Dear Melissa: How not to get lost in the soap wash-up
In the latest showbusiness brouhaha that has inflamed the world like an extremely important ingrown toenail in the past couple of days, actress Melissa George insulted every proud Australian by telling them to stop referring to her past as a soap opera ingenue. Instead they should focus only on her more recent work, lest she become enraged and abandon this country forever to spend more time eating croissants with her dog.
The issue has divided us, some claiming George should remember the opportunities that her days in Summer Bay afforded her, while others insist it is unfair to concentrate on the work she did almost 20 years ago as if quizzing David Bowie on The Laughing Gnome.
But it's a problem faced by all ex-soapie stars, from Dannii Minogue to Ashley Paske: how do you shake the shameful dandruff of soap opera stardom from the shoulders of your career, when you're out in the wide world trying to make a go of it as a legitimate artist? Luckily for them, entertainment gurus like myself are around to supply lists of Foolproof Ways To Escape The Soapie Spectre:
Melissa George is tired of people referring to her as Angel because of her teenage role in Home and Away. Photo: Jacky Ghossein
1. Move on quickly: You can't hang around a soap opera too long if you want to ever be referred to as anything but “Neighbours star Kym Valentine” or “Home and Away's Kate Ritchie” or “whatshisface off E Street”. For example, Russell Crowe's stint on Neighbours was relatively brief, and he won an Oscar, whereas Tempany Deckert did five years on H&A, and today I am not even sure whether “Tempany Deckert” is even a real person. So the rule with soaps is: get in, get famous, get out. Don't hang around, or your chances of forging a new identity will be as dead as Craig McLachlan's stand-up career.
2. Don't multi-soap: The aforementioned McLachlan made the mistake of appearing in both Neighbours AND Home and Away, meaning he's doomed to always be better remembered for his soap sojourns than for his much-lauded turn as Jeff Kennard in Hating Alison Ashley. It's important that you stick to just ONE soap opera per career, if you want to end up more Guy “Mike Young” Pearce than Bruce “Constable Max/Brad Cooper/that guy who was French but then wasn't” Samazan.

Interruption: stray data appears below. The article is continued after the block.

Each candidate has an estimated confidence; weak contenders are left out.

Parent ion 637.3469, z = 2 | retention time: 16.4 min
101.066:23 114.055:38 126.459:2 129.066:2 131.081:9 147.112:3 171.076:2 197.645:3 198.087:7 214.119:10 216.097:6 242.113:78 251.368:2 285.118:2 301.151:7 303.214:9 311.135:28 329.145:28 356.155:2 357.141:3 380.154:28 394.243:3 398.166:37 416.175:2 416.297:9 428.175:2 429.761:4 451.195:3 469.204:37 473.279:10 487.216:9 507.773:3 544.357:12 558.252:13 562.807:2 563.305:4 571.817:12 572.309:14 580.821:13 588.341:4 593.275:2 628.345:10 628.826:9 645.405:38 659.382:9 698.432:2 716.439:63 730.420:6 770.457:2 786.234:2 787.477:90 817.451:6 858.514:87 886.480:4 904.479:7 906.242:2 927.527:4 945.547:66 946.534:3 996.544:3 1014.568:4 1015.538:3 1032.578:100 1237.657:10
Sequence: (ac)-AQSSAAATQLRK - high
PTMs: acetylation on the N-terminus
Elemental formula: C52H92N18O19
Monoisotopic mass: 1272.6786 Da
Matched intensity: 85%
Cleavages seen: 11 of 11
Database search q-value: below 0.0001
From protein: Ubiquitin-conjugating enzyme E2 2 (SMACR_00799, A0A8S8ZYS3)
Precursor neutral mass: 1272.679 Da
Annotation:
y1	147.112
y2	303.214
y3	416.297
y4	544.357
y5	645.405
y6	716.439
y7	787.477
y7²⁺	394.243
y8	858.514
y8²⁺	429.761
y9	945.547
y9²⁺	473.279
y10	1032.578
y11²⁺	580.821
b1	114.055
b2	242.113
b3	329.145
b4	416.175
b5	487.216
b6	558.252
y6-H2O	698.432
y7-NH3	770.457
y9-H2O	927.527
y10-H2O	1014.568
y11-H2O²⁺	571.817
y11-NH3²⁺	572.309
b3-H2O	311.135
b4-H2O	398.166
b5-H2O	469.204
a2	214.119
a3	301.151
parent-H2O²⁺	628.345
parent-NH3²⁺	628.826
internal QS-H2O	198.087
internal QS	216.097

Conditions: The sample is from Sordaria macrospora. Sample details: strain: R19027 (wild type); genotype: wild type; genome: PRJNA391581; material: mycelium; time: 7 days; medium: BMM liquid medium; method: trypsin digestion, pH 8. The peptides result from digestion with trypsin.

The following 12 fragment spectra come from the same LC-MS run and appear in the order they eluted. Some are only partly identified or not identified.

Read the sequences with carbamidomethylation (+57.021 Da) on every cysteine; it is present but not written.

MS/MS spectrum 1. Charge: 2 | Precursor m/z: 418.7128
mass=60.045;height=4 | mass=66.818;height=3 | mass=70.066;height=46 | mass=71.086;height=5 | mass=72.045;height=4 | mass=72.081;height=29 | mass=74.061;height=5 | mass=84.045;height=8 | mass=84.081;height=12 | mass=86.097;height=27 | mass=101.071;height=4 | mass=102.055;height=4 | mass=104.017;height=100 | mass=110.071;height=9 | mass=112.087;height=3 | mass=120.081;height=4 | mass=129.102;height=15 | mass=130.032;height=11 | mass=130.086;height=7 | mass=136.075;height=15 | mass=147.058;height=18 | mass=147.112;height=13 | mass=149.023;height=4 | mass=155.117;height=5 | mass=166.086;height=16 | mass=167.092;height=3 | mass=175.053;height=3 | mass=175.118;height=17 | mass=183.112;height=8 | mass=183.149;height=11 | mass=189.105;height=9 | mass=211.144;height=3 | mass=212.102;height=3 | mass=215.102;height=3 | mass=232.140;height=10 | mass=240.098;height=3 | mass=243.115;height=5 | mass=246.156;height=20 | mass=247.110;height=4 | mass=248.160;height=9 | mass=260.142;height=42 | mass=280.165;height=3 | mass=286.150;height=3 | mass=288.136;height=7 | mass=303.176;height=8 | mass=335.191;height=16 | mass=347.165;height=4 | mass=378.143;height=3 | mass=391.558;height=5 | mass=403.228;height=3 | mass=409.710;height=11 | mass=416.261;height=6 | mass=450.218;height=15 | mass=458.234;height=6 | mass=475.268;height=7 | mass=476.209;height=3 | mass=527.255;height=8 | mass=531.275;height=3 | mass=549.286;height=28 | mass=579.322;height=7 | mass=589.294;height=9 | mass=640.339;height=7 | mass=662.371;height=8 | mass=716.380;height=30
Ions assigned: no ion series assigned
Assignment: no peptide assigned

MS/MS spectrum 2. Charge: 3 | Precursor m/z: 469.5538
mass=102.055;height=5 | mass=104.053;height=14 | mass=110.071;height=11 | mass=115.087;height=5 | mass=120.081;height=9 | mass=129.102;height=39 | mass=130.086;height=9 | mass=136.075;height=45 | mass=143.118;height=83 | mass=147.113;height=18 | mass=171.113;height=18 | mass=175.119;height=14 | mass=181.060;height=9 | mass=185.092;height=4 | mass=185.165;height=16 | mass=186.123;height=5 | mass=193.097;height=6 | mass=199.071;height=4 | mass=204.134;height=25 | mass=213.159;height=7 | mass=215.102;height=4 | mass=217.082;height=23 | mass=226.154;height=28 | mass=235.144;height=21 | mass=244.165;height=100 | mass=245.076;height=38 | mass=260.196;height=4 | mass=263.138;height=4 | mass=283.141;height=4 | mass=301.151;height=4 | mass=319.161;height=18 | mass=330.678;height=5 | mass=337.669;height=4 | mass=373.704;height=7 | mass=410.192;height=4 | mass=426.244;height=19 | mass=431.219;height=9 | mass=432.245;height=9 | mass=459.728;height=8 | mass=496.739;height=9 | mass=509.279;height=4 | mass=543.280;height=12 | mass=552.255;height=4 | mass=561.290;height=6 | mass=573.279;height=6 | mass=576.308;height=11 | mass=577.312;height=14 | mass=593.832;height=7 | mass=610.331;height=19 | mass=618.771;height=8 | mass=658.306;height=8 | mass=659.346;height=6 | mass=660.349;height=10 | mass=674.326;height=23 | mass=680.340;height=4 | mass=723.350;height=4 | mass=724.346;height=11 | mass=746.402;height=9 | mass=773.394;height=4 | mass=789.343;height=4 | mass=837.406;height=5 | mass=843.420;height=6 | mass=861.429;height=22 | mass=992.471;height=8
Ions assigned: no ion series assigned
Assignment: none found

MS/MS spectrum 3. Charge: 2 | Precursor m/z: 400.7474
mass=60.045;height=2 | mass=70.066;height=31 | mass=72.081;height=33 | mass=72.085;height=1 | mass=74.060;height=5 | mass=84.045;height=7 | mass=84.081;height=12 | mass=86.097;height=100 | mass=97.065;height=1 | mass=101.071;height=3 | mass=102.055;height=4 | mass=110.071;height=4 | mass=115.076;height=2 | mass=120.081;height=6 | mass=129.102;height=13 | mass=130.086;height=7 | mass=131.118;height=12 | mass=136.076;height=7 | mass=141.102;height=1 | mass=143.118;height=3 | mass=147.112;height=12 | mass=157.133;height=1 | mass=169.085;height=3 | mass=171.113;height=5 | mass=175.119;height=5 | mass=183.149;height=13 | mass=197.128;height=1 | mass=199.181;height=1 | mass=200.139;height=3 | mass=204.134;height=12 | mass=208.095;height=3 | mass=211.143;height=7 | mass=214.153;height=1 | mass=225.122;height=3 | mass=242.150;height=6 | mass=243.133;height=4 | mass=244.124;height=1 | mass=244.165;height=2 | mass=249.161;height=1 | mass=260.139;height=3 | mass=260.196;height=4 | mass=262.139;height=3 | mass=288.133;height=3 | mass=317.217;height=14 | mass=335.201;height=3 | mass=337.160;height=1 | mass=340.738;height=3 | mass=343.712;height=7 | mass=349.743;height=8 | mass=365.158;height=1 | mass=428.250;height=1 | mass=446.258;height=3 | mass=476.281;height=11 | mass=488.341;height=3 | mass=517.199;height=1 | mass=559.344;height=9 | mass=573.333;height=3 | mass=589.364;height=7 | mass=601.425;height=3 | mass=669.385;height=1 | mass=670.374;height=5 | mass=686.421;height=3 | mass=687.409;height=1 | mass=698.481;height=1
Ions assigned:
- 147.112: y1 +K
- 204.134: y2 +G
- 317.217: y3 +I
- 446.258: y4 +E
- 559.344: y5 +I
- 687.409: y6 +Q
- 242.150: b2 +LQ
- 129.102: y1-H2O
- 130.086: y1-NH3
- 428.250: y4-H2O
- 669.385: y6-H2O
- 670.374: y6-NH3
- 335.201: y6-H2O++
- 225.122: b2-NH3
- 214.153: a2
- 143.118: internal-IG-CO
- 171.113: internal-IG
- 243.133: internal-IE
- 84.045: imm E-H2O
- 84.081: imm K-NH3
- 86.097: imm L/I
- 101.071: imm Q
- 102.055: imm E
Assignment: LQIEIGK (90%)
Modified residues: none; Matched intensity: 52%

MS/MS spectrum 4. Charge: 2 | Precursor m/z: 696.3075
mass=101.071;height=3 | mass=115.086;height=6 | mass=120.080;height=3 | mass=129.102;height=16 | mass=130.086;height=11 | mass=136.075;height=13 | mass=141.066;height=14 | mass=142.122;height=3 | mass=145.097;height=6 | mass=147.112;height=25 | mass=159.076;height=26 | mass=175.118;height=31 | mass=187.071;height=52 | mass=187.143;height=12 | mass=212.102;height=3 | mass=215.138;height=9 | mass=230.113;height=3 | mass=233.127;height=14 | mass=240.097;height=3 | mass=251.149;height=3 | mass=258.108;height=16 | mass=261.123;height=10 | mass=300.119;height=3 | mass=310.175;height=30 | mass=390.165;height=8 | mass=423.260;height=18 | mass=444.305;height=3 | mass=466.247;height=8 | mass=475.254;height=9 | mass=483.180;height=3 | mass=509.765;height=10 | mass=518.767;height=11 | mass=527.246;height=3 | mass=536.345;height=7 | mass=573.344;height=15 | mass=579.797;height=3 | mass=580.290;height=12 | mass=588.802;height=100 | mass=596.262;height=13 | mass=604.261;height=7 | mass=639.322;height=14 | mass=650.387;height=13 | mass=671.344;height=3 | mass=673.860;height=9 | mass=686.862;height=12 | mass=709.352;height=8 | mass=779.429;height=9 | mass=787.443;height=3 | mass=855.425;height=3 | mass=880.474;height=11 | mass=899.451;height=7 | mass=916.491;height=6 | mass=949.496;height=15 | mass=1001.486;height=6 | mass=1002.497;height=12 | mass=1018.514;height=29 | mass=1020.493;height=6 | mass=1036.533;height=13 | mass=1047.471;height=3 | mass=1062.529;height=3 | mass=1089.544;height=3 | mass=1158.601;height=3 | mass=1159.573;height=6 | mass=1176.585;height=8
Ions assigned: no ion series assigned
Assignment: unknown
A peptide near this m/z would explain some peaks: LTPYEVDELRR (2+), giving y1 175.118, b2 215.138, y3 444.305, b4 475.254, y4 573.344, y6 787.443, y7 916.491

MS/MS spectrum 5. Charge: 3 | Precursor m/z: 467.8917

3. Don't sign a contract stipulating you must play the same character in the same show for the rest of your life: Take it from Ray Meagher, this can really come back to bite you in later years.
4. Stretch yourself creatively: Perhaps Melissa George suffers because all the roles she's played since Home and Away have been variations on “woman who looks like Melissa George”. If you want people to forget you were a soapster, you need to go a bit more experimental. Play a skinhead psycho like Crowe, or a Norse god like Chris Hemsworth, or a demented game show host like Cornelia Frances – anything to put the memory of your soap character out of people's minds. If Alex Papps had quit Home and Away to play a transsexual werewolf on The X-Files, maybe he'd be a major film star now, instead of the poor man's John Waters on Play School.
5. Don't go into music: Some might say, “But what about Kylie?” to prove this point wrong, but Kylie is an exceptional case. In almost all other instances, moving from soap to singing just cements your “former soap star” status. As soon as Stefan Dennis released Don't It Make You Feel Good, his fate was sealed: he would be Paul Robinson forever. And Melissa Tkautz? Sure, Read My Lips wowed the critics, but it held her back from escaping that sticky soap opera web. If Daniel Amalm hadn't tried to crack the music biz with Classical Gas, we might be aware of where he is now.
6. Don't make yourself too memorable: Again, Kylie seems able to break through any barrier, but Jason Donovan showed that becoming an icon of Aussie TV doesn't really help when it comes to getting people to forget you were an icon of Aussie TV. Consider Naomi Watts: nobody remembers she used to be in Home and Away; but everybody remembers that Nicolle Dickson was, and that's why she didn't get cast in King Kong: Peter Jackson just couldn't block out the memory of Bobby's ghost appearing in Ailsa's fridge.
7. Don't make yourself too un-memorable: You don't want to be typecast, but you do want to be noticeable enough to find work after you leave. You want to achieve the Isla Fisher level of “oh yeah I remember her” and not the Shane Ammann level of “was he the one with the hair?”
8. Choose your next move wisely: Where you go after abandoning soapland is crucial. Simon Baker learnt that taking a small role in a classy, Oscar-nominated adaptation of a James Ellroy thriller is a “good” move; Annie Jones learnt that joining the cast of an awful sitcom is a “bad” one.
9. Master accents: You'll never escape the emotional gulag of soap opera history if you hang around in Australia, playing Australians. That's why Georgie Parker has now come full circle. If you want to get out, get good at playing other nationalities. Russell Crowe mastered American, English, and Roman-speaking-English-in-English-accent, while Alan Dale is now known as “the man of a thousand accents”, rather than “Jim Robinson”. Admittedly all of those accents sound like Jim Robinson, but that is not the point.
10. Be young and attractive: I can't stress this enough. Hemsworth, Fisher, Pearce, Minogue, Watts – all saw their careers blossom after making the decision to be young and appealing.
So there you are, soapsters. Apply these principles, and you'll have left your past behind quicker than you can say, “Where to now for Tammin Sursok?” Off you go now – good luck, and may you end up more Kwanten than Elmaloglou.